The success of this capacity-building process requires commitment on the part of both SAIs and the international community. Two recent developments within INTOSAI have affirmed this dual commitment:
A growing awareness of the need for professional and institutional capacity building. Capacity building must be carried out on an institutional platform. The capacity level achieved by an SAI depends in large part on the achievement of its established objectives.
SAI capacity can be defined and assessed not only by means of the legal principles governing the work performed, but also by means of the application of good practices that ensure the practical implementation of the SAI’s set objectives. Accordingly, SAIs must recognize the importance and value of strengthening their institutional capacity, as well as the benefits this increased capacity brings to their performance. Therefore, the first steps in carrying out capacity-building aims are developing the audit culture, staff motivation, and a commitment to leadership.
A global partnership strategy with donors to promote capacity-building projects through donors’ involvement in funding SAIs’ development and modernization programs. Within this context, INTOSAI and donors signed a memorandum of understanding (MOU) in October 2009 in Brussels and established governing bodies for this collaborative effect in Marrakech in February 2010. This MOU envisions that the donors’ financial support will be compatible with the conditions needed to implement development and modernization programs. These conditions may include measures that reinforce SAIs’ institutional status, improve their financial and materials means, manage their resources, set up strategic planning, improve their working methods (audit manuals and information systems), and provide appropriate training for auditors.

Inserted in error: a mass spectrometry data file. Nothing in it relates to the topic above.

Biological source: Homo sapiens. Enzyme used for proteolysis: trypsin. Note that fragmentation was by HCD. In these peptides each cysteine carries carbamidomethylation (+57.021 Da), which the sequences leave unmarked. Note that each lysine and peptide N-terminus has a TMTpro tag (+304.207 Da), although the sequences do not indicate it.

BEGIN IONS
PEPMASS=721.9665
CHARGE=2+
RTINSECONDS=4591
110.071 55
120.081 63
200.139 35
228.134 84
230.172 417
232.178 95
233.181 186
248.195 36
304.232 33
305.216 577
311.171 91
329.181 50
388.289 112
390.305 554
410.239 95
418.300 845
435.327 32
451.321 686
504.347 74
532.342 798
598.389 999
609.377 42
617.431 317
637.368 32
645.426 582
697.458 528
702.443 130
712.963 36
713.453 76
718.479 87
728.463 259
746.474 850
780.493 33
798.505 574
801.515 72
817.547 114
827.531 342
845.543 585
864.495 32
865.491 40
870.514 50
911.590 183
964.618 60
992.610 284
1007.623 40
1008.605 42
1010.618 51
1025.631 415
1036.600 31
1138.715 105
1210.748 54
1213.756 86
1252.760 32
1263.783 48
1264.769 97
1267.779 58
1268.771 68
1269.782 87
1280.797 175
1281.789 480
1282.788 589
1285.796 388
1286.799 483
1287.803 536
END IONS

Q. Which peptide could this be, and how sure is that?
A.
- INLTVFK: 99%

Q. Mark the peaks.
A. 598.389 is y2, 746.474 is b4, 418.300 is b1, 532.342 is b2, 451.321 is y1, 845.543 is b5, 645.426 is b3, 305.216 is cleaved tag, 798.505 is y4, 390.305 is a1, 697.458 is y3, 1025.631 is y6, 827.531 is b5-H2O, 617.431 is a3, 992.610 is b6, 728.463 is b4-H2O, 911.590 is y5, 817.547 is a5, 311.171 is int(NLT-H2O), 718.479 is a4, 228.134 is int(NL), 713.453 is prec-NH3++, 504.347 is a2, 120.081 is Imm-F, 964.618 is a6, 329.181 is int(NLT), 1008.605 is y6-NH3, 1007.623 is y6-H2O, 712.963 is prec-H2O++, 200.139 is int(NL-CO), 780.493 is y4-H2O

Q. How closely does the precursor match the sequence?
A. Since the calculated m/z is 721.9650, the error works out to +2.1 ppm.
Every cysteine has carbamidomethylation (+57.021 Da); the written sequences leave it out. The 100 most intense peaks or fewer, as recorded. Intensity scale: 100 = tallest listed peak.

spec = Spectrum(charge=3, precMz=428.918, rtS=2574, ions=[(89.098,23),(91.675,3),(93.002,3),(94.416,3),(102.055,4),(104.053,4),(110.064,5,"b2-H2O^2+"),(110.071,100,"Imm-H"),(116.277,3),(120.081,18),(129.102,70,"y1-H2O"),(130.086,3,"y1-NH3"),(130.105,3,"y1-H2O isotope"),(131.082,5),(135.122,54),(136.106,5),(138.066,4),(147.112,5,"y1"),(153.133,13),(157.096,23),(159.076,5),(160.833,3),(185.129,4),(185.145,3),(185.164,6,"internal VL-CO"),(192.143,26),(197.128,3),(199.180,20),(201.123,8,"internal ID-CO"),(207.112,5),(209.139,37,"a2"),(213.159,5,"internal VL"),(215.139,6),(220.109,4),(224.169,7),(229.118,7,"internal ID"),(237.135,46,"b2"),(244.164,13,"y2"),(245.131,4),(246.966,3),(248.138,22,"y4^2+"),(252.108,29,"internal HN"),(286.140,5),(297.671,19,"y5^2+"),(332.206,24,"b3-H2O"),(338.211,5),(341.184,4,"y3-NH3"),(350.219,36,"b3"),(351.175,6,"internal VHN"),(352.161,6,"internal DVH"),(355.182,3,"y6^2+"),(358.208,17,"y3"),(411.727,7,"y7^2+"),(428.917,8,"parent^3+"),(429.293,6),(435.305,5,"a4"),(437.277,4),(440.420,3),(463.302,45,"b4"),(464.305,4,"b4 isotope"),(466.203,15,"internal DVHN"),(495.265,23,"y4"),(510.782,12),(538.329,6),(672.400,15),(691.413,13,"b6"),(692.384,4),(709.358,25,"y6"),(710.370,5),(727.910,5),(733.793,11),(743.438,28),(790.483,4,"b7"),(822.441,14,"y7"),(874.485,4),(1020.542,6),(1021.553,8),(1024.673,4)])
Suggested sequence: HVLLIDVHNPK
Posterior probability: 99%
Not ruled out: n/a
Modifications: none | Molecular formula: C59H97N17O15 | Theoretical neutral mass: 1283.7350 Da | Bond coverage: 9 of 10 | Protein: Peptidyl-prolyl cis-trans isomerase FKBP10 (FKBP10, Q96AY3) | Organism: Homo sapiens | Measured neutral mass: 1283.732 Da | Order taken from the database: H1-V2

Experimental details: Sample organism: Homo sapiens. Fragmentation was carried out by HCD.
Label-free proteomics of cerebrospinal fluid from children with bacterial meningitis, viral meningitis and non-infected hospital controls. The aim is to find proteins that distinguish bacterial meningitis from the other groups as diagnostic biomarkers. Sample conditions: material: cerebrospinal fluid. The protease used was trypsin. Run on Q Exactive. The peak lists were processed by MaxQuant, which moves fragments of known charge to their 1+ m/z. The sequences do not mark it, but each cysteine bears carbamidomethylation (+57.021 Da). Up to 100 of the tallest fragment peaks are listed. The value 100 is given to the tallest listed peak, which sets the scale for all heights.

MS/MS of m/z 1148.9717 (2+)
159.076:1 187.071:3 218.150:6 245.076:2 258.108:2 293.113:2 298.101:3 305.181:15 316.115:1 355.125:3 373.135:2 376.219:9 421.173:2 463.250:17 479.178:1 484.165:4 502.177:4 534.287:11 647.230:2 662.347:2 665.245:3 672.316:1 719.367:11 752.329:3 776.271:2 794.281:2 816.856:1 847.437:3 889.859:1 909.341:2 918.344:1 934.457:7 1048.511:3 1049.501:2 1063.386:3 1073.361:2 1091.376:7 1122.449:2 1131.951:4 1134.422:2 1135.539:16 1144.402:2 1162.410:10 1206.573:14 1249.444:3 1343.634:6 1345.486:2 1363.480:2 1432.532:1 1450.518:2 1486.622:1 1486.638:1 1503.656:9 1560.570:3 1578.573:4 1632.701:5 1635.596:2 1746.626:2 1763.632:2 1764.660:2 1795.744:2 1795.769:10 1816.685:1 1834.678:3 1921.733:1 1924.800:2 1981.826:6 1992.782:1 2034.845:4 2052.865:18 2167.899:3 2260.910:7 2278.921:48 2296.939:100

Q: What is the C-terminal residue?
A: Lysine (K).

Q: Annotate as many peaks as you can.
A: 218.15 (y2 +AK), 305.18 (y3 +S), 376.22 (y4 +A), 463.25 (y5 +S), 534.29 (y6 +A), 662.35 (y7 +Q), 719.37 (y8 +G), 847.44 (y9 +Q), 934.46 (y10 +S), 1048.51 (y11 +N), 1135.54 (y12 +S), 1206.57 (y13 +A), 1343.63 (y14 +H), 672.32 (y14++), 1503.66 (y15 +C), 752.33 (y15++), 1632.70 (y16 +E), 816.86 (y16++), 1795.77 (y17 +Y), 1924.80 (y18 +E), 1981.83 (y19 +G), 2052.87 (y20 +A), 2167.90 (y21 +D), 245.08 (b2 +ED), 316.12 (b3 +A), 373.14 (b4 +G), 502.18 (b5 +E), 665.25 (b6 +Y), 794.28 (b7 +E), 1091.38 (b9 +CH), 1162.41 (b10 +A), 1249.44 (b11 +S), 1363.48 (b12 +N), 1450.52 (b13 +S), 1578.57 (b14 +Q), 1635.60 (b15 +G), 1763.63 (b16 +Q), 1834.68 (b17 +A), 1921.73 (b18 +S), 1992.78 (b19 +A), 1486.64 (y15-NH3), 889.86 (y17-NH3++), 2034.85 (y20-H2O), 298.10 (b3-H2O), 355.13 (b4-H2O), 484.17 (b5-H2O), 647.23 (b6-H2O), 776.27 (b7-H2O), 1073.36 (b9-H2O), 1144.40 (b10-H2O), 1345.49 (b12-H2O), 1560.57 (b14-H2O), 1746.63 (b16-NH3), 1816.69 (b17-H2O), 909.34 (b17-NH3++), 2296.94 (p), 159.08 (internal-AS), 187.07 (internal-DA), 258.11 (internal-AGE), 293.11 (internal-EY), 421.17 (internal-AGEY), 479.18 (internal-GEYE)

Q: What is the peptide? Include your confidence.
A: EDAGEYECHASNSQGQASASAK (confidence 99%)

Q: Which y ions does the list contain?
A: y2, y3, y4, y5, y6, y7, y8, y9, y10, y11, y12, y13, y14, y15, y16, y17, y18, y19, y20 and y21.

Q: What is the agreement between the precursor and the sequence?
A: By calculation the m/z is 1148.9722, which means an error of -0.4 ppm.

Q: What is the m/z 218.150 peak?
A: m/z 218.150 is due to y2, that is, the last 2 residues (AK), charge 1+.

The development of public auditing and SAI capacity building must go hand in hand in a context that fosters the independence of these institutions. Because this process is both time-consuming and resource-intensive, SAIs should adopt a progressive approach involving the gradual implementation of a developmental audit program (that includes performance auditing, risk assessment, etc.). This process must be conducted on a reasonable scale, with specific objectives and in accordance with the resources and workforce available to the SAI.
From the very beginning, SAIs are the best qualified to identify and define their needs and objectives, as well as the means and tools necessary for the success of their missions. They are also called upon to be prepared to cope with ongoing changes in their internal and external environments and develop a culture of accountability and professional ethics that is essential to their success.